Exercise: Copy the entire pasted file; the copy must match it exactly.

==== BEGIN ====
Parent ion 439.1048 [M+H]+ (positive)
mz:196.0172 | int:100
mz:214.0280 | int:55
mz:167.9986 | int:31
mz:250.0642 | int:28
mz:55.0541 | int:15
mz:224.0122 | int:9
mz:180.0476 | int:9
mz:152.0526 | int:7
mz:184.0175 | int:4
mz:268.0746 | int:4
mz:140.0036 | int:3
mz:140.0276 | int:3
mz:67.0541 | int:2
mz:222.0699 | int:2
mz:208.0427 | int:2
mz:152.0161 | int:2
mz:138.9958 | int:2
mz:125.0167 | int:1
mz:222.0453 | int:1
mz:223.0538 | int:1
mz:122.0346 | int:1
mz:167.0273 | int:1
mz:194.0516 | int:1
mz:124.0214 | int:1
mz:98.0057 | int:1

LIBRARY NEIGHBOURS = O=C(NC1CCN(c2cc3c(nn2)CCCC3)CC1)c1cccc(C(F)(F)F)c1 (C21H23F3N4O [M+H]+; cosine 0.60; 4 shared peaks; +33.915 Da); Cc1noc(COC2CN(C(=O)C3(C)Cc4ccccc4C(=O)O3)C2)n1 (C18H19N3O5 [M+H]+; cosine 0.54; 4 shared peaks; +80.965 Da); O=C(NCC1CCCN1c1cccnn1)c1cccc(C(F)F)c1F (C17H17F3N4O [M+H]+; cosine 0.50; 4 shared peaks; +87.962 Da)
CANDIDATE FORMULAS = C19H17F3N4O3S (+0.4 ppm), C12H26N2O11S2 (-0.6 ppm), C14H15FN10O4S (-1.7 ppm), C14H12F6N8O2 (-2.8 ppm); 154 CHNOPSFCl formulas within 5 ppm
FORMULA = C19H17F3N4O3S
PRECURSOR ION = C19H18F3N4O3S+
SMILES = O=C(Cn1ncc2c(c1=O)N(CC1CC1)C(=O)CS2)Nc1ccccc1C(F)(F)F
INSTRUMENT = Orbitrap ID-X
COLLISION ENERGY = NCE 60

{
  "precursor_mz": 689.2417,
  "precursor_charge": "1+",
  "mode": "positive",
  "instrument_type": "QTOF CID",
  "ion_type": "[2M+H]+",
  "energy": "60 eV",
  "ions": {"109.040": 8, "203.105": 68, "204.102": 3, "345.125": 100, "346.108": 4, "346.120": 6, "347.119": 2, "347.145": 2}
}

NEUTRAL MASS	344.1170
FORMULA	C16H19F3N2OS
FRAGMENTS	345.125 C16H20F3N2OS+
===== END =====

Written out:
Parent ion 439.1048 [M+H]+ (positive)
mz:196.0172 | int:100
mz:214.0280 | int:55
mz:167.9986 | int:31
mz:250.0642 | int:28
mz:55.0541 | int:15
mz:224.0122 | int:9
mz:180.0476 | int:9
mz:152.0526 | int:7
mz:184.0175 | int:4
mz:268.0746 | int:4
mz:140.0036 | int:3
mz:140.0276 | int:3
mz:67.0541 | int:2
mz:222.0699 | int:2
mz:208.0427 | int:2
mz:152.0161 | int:2
mz:138.9958 | int:2
mz:125.0167 | int:1
mz:222.0453 | int:1
mz:223.0538 | int:1
mz:122.0346 | int:1
mz:167.0273 | int:1
mz:194.0516 | int:1
mz:124.0214 | int:1
mz:98.0057 | int:1

LIBRARY NEIGHBOURS = O=C(NC1CCN(c2cc3c(nn2)CCCC3)CC1)c1cccc(C(F)(F)F)c1 (C21H23F3N4O [M+H]+; cosine 0.60; 4 shared peaks; +33.915 Da); Cc1noc(COC2CN(C(=O)C3(C)Cc4ccccc4C(=O)O3)C2)n1 (C18H19N3O5 [M+H]+; cosine 0.54; 4 shared peaks; +80.965 Da); O=C(NCC1CCCN1c1cccnn1)c1cccc(C(F)F)c1F (C17H17F3N4O [M+H]+; cosine 0.50; 4 shared peaks; +87.962 Da)
CANDIDATE FORMULAS = C19H17F3N4O3S (+0.4 ppm), C12H26N2O11S2 (-0.6 ppm), C14H15FN10O4S (-1.7 ppm), C14H12F6N8O2 (-2.8 ppm); 154 CHNOPSFCl formulas within 5 ppm
FORMULA = C19H17F3N4O3S
PRECURSOR ION = C19H18F3N4O3S+
SMILES = O=C(Cn1ncc2c(c1=O)N(CC1CC1)C(=O)CS2)Nc1ccccc1C(F)(F)F
INSTRUMENT = Orbitrap ID-X
COLLISION ENERGY = NCE 60

{
  "precursor_mz": 689.2417,
  "precursor_charge": "1+",
  "mode": "positive",
  "instrument_type": "QTOF CID",
  "ion_type": "[2M+H]+",
  "energy": "60 eV",
  "ions": {"109.040": 8, "203.105": 68, "204.102": 3, "345.125": 100, "346.108": 4, "346.120": 6, "347.119": 2, "347.145": 2}
}

NEUTRAL MASS	344.1170
FORMULA	C16H19F3N2OS
FRAGMENTS	345.125 C16H20F3N2OS+